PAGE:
LEADERS of the world’s 20 biggest economies (G-20) endorsed on Saturday a global minimum tax aimed at stopping big business from hiding profits in tax havens, and also agreed to get more Covid vaccines to poorer nations.
Attending their first in-person summit in two years, G-20 leaders broadly backed calls to extend debt relief for impoverished countries and pledged to vaccinate 70 percent of the world’s population against Covid-19 by mid-2022.
However, with a crucial U.N. climate conference starting today, the G-20 appeared to be struggling to throw its weight behind the sort of strong new measures that scientists say are needed to avert calamitous global warming.
Italy, hosting the gathering in Rome, put health and the economy at the top of the agenda for the first day of the meeting, with the more difficult climate discussions set for Sunday.
Addressing the opening of the meeting held in a steel and glass convention center, Italian Prime Minister Mario Draghi said governments had to work together to face up to the formidable challenges facing their peoples.
“From the pandemic, to climate change, to fair and equitable taxation, going it alone is simply not an option,” Draghi said.
The corporate tax deal was hailed as evidence of renewed multilateral coordination, with major corporations facing a minimum 15 percent tax wherever they operate from 2023 to prevent them from shielding their profits in off-shore entities.
“This is more than just a tax deal – it’s diplomacy reshaping our global economy and delivering for our people,” U.S. President Joe Biden wrote on Twitter.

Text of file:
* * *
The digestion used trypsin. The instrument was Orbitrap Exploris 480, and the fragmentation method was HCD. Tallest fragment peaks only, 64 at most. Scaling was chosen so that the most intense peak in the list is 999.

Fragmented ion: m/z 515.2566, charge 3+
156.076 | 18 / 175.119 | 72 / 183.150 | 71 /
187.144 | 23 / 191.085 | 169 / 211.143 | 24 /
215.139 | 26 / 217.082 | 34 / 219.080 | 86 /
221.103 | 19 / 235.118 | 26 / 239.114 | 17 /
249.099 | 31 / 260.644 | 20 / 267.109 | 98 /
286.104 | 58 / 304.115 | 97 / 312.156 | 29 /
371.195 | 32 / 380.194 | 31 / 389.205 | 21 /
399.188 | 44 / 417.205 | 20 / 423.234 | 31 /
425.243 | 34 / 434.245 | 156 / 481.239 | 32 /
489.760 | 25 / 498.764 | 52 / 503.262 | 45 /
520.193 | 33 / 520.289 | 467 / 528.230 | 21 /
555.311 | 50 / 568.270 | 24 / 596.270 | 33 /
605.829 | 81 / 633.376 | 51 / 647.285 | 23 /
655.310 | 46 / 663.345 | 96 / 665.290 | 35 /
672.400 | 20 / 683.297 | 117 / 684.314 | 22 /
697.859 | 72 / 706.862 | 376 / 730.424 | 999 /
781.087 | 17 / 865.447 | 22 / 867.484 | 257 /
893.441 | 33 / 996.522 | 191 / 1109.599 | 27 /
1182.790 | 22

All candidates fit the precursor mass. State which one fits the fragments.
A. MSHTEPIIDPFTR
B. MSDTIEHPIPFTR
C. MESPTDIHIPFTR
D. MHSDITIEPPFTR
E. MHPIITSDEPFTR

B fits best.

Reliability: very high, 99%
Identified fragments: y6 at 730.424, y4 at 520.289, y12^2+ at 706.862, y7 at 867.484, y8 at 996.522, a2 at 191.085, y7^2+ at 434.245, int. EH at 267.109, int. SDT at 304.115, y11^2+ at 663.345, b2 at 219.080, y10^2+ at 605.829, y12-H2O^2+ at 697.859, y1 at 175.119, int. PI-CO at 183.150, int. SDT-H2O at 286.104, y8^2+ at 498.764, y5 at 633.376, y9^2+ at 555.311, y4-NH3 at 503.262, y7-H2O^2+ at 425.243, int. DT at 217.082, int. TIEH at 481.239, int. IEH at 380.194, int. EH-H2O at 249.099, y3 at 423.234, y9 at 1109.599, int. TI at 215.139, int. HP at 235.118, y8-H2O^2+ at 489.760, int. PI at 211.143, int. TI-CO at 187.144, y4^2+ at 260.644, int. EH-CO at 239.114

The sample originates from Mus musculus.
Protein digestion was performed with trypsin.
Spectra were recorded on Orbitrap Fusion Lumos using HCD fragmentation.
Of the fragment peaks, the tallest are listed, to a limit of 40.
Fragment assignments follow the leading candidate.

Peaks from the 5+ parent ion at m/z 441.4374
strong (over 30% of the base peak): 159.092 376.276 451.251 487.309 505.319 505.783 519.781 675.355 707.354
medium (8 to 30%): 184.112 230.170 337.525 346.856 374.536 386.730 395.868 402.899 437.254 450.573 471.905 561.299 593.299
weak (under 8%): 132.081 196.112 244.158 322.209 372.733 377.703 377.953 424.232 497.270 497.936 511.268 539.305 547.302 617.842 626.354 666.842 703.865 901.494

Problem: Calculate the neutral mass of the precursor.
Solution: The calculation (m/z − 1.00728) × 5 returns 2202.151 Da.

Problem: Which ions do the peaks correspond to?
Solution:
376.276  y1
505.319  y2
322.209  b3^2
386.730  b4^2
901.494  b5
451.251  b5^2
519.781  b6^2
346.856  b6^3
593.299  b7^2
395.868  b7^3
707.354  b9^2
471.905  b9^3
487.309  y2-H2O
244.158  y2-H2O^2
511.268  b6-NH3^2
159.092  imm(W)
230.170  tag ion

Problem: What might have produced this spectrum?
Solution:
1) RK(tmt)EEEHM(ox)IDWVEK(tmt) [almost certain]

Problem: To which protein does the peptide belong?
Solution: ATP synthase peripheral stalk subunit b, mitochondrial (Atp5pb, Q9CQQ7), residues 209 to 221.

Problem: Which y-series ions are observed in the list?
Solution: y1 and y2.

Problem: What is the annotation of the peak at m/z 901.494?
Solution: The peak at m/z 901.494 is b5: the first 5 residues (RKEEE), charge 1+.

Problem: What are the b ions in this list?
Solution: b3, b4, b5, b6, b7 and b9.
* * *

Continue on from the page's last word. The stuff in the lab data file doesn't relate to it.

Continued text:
With the world roiled by rising energy prices and stretched supply chains, Biden was expected to urge G-20 energy producers with spare capacity to boost production, notably Russia and Saudi Arabia, to ensure a stronger global economic recovery, a senior U.S. administration official said.
The G-20 bloc, which includes Brazil, China, India, Germany and the United States, accounts for an estimated 80 percent of global greenhouse gas emissions.
Chinese President Xi Jinping and Russia’s Vladimir Putin both decided to follow events only via video link and diplomats looking to seal a meaningful accord said both countries, as well as India, were resisting ambitious new climate goals.
British Prime Minister Boris Johnson acknowledged the G20 and COP26 talks would be difficult, but warned that without courageous action, world civilisation could collapse as swiftly as the ancient Roman empire, ushering in a new Dark Age.
“It’s going to be very, very tough to get the agreement we need,” he told reporters, standing next to the ruins of the Colosseum amphitheater — a symbol of once-mighty Rome.
A draft communique seen by Reuters said G-20 countries will step up their efforts to limit global warming at 1.5 degrees Celsius — the level scientists have said is necessary to avoid disastrous new climate patterns.
The document also acknowledges that current national plans on how to curb harmful emissions will have to be strengthened, but offered little detail on how this should be done.
Additionally, the leaders are set to pledge to halt financing of overseas coal-fired power generation by the end of this year, and to “do our utmost” to stop building new coal power plants before the end of the 2030s.
Apparently relishing in-person diplomacy after months of relative isolation, the leaders held numerous meetings on the sidelines, including discussions between the United States, Britain, Germany and France on Iran’s nuclear programme.
“It is great to see all of you here, after a difficult few years for the global community,” Draghi said, catching the largely upbeat mood amongst those present.
Far from the conference centre, known as ‘The Cloud’, several thousand protesters staged a loud, but peaceful demonstration in the city centre to demand action to stem climate change.
“We are holding this protest for environmental and social issues and against the G-20, which continues undaunted on a path that has almost led us to social and ecological failure,” said protester Edoardo Mentrasti.